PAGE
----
States Examine Legislative "Lightning Rod"

Stephen Teret, Lawrence Gostin, and their colleagues at the School's Center for Law and the Public's Health expected controversy when they crafted model public health legislation for use in the event of a bioterrorist attack. So far they haven't been disappointed.

Teret, JD, MPH '79, and Gostin, JD, LLD, joint directors of the Center, have seen the model legislation, known as the Model State Emergency Health Powers Act, become something of a lightning rod. Alarmed by the legislation's provisions for quarantine and property seizure, some interest groups have denounced the legislation as a government "power grab" and a "draconian infringement on [American] liberties."

Teret notes, however, that such a law would only go into effect during the most dire of public health catastrophes. "These provisions are not going to kick in at the outset of a normal flu season," he says. "The victims of an epidemic would literally have to be dropping dead in the streets to trigger the law's most extreme sections. Hospitals would have to be completely swamped, for example, before hotels could be commandeered and used as wards."

Drafted in 14 straight days of frenzied legal scholarship by experts from the School and the Georgetown University Law Center, the model legislation has generated interest from lawmakers in about half of the 50 states. (Since not all state legislatures are currently in session, some states have not yet looked into the topic.) Lawmakers are considering the adoption of the whole law or amending existing public health legislation in light of the Center's model.

Meanwhile, Teret and James G. Hodge Jr., JD, LLM, director of the model law project, have been crisscrossing the country since October, testifying before lawmakers and strategizing with public health officials and attorneys general on how to get the law passed.

Anthony Moulton, MD, head of the program in law and health at the Centers for Disease Control and Prevention, is the one who asked Teret and Gostin to drop everything and draft the model law. He now says, "Public health laws are part of the nation's defense system, and the idea was to put a tool into the hands of states. This legislation is really a template or blueprint the states can use to look at as they reassess their public health laws." - RG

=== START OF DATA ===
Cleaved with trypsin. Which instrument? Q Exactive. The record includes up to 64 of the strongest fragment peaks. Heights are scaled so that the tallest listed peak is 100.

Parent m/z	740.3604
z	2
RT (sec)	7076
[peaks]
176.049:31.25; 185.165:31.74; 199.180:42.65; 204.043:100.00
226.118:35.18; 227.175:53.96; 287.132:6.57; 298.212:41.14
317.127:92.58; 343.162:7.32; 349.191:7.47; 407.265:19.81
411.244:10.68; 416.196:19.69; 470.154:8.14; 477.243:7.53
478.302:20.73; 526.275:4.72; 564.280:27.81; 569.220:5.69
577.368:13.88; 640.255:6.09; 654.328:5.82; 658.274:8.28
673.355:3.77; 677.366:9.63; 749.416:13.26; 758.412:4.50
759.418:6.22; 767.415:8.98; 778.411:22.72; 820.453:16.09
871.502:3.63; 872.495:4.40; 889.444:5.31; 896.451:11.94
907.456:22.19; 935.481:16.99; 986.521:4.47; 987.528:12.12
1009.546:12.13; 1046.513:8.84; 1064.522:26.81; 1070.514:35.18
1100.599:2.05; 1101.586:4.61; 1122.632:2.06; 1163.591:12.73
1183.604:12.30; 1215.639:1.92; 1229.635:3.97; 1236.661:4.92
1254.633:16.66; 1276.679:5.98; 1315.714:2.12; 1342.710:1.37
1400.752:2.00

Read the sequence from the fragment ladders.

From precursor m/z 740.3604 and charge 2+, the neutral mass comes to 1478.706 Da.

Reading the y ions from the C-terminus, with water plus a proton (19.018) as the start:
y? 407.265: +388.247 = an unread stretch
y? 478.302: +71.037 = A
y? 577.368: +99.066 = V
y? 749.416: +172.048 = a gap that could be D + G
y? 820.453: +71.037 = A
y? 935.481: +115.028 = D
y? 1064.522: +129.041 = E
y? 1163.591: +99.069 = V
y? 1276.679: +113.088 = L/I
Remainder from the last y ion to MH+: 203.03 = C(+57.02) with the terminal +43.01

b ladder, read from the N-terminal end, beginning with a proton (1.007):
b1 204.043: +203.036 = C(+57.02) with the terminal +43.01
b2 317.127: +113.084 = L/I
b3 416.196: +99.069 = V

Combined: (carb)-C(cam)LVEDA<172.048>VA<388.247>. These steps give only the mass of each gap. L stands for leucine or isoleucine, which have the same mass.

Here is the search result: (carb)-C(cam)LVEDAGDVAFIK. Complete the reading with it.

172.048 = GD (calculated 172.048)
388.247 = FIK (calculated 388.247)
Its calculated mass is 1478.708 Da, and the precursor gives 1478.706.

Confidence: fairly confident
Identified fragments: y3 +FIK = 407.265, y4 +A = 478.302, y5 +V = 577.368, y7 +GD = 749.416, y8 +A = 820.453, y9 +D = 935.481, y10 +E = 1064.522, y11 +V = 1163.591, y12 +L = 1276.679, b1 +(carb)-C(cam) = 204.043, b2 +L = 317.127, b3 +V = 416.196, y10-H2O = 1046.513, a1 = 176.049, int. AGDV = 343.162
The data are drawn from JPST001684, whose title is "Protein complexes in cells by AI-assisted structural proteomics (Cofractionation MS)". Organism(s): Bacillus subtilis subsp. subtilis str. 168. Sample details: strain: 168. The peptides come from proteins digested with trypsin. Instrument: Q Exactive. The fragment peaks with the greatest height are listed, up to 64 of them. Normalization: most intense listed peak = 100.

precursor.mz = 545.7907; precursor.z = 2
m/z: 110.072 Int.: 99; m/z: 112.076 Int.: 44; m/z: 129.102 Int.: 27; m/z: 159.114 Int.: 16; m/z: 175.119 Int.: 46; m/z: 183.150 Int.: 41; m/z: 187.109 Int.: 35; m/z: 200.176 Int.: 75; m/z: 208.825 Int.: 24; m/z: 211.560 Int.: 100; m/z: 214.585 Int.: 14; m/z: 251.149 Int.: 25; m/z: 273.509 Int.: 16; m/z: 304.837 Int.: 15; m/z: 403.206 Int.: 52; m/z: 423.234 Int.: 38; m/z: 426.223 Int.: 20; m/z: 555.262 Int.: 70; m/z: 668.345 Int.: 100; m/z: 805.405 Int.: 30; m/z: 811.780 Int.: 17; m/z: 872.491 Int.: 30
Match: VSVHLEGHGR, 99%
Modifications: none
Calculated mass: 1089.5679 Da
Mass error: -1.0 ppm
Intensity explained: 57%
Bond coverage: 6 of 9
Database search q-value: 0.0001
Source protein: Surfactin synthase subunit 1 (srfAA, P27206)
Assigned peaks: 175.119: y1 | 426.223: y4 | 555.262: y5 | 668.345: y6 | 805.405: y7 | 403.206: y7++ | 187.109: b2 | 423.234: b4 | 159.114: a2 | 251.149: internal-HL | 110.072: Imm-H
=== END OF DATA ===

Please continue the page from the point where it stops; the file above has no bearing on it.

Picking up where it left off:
After Sept. 11, many children in America suddenly felt unsafe. Some pleaded with their parents not to fly; others reacted by wetting the bed or becoming withdrawn. But for children living in urban neighborhoods plagued with violence, such fears and reactions weren't new.

"Many of the children in East Baltimore have direct experience with the loss of life and with observing multiple shootings, which can have the same sort of randomness that the terrorist attacks had," says Phil Leaf, PhD, a professor in the Department of Mental Hygiene. "If there were a terrorist attack in Baltimore, we'd probably use the same mechanisms to respond to it that we use in the wake of a shooting. In fact, the capacity to help children respond to terrorism might be better in Baltimore because we've been forced to help them deal with violence."

Leaf is executive director of the Baltimore Child Development-Community Policing Program, an agency that trains mental health professionals, police officers, and community residents to provide crisis response intervention for children and teens exposed to urban violence. Immediately after a child has been involved in a violent crime — as victim, perpetrator, or witness — a clinician, a police officer, and a community representative respond. "The whole idea is, one, to restore a sense of safety. And, two, to help them begin to process and tell their stories," says Rev. Willie Armstrong, the program director.

After that first visit, the team creates a response plan, which often includes contacting agencies, preparing a referral, or providing additional short-term counseling. Kamala Alark, a psychological clinician with the project, reports that the children she counseled after Sept. 11 exhibited symptoms of post-traumatic stress disorder — just as they do after witnessing violence."Children are [now] easily startled by planes, just like they're startled by gunshots," she says. "They're concerned about being up high in buildings. They're fearful and paranoid. Some young people in the city who had a relationship with violence already said they feel like people can now understand what they go through every day."

Leaf notes that it's not just urban schools and communities that have crisis intervention plans that could be adapted to respond to terrorism. In the wake of Columbine and other incidents of school violence, many schools have created methods of disseminating information and resources, and have trained teachers and counselors to react to violence.

"We have a lot of things in place," says Leaf, "and now we must think about using them for situations we never dreamed of." - LW

Presidential Gratitude

President George W. Bush thanks Eric Noji, senior medical and public health adviser, White House Office of Homeland Security, after a briefing in the White House war room. Bush spoke with Noji, MD , MPH '87, prior to a mid-November presidential visit to the Centers for Disease Control and Prevention. Noji, president of the School's Socitey of Alumni, advises on health and medical national security issues in the Office of Homeland Security.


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